First of 5 parts
The future looked bright yesterday.
Yesterday, the New Zealand government was bragging about being the country of choice, the ultimate destination for immigrants, because New Zealand offers:
Balanced lifestyle. For the record, New Zealand was ranked sixth in the world for work-life balance in HSBC’s 2017 Expat Explorer survey.
Peace of mind. International surveys as one of the most peaceful and least corrupt countries in the world, referring to the Global Peace Index 2017.
Friendly and family. The second most sought-after place in the world for families, according to HSBC’s 2017 Expat Explorer survey.
Clean and beautiful. Nearly 22,000 expats surveyed in HSBC’s 2015 Expat Explorer survey ranked New Zealand first in the world for its overall ‘experience’.
It was yesterday. Note that these factors were assessed in 2015 and 2017.
Yesterday was before the World Health Organization declared a pandemic.
Yesterday New Zealand was the poster nation for other countries to follow on how to be Covid-19 free.
For much of the past two years, Covid-19 was a phantom threat as New Zealand closed its borders to international travelers since March 2020 – even to its own citizens and permanent residents, including workers and students with existing visas.
The day after yesterday (circa April 2021), Prime Minister Jacinda Ardern gave in to protests from Kiwis abroad who demanded to return home.
Ardern said New Zealand’s border restrictions would be eased from early next year, allowing vaccinated travelers from low-risk countries to enter without having to quarantine. The country’s borders have been closed to almost all foreign travelers since March 2020.
The day after yesterday, the Omicron variant entered with the return of Kiwis and international travellers. Despite the mandatory quarantine, New Zealand is now shaking under the pressure of a major outbreak.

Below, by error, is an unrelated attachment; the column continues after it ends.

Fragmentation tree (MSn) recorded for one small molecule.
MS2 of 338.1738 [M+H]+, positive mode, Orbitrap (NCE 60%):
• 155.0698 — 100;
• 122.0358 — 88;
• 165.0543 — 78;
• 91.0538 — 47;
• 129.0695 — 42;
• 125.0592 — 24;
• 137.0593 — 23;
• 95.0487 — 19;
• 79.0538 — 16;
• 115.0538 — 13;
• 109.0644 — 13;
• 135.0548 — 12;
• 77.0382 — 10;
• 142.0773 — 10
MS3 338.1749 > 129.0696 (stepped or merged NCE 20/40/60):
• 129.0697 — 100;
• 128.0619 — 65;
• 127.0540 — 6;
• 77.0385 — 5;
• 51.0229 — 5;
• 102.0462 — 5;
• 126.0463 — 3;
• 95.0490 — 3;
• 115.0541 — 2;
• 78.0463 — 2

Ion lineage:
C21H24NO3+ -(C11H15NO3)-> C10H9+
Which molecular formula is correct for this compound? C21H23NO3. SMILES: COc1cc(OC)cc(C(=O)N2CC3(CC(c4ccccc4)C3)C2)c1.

The week before last, the country reported 23,194 new cases. Cases fell to 14,212 on Saturday last week, with 118,585 active cases in the community and 252 at the border.
What about applicants for immigration?
New Zealand offers a direct route to permanent residence for people inside and outside the country. Candidates submit their Expressions of Interest (EOI) if they score a minimum of 100 points based on their age, qualifications, qualified work experience, job offer and additional points for the offer spouse’s employment and university degrees.
New Zealand selects skilled skilled migrants with Expressions of Interest from the pool. The last selection was made the day before yesterday.
The day before yesterday was March 18, 2020, yes — two years ago, thanks to the closing of the borders.
Today, it is not impossible to obtain the minimum of 100 points. But realistically, the most viable route for a potential migrant to permanent residency is through the option of study and then work until residency.
The processing of offshore visa applications has been suspended due to the 2020 Covid-19 border restriction.
In this last draw of 2020, the lowest score of the selected candidates was 160. Of the 684 selected, all but one of the 569 were already in New Zealand with job offers. There were only 115 foreign applicants, 47 of them with job offers.
This year, to improve the chances of being selected for residency, an applicant must be 1) already ashore or 2) working in a priority profession for selection in New Zealand, i.e. medical personnel or those on the published “rare list”:
Professions on the long-term skills shortage list.
Personal caregivers and other essential health workers.
Primary sector roles (see list here – https://www.immigration.govt.nz/new-zealand-visas/already-have-a-visa/one-off-residence-visa/2021-resident-visa- scarce-lists/rarity-list-2014-primary-sector-non-seasonal-roles
Those who require professional registration and in the health or education sector.